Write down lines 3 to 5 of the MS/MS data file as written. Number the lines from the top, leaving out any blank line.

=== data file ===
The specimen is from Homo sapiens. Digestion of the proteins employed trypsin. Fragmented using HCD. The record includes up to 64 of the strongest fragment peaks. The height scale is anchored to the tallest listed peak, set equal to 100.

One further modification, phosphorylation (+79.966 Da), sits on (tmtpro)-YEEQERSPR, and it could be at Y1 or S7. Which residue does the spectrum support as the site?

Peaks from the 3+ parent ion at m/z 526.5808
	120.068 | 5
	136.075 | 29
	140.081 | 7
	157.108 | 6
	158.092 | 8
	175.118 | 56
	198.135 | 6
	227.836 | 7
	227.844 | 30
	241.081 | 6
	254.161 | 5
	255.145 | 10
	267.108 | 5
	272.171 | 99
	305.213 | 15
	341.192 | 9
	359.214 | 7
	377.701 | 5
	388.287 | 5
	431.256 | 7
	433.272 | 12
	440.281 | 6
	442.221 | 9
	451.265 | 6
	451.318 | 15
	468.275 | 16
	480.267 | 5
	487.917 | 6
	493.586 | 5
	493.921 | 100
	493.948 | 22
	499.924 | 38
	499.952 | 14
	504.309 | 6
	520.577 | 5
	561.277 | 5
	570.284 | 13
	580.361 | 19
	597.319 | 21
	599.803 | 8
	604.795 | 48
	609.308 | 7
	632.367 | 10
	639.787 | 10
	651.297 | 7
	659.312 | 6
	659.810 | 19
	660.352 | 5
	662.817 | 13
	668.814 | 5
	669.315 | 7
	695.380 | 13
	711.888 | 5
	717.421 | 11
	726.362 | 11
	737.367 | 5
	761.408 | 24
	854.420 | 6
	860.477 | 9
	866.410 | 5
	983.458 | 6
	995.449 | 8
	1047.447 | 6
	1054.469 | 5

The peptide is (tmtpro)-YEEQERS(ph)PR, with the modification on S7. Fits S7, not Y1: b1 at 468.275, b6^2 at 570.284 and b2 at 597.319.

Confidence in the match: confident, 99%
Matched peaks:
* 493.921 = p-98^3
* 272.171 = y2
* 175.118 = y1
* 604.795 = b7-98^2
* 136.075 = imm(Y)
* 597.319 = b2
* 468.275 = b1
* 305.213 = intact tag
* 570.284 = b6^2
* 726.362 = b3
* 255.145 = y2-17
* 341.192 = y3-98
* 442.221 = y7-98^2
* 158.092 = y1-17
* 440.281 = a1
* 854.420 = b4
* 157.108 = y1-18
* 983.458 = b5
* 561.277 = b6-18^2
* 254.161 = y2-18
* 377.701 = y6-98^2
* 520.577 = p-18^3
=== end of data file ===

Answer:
Peaks from the 3+ parent ion at m/z 526.5808
	120.068 | 5
	136.075 | 29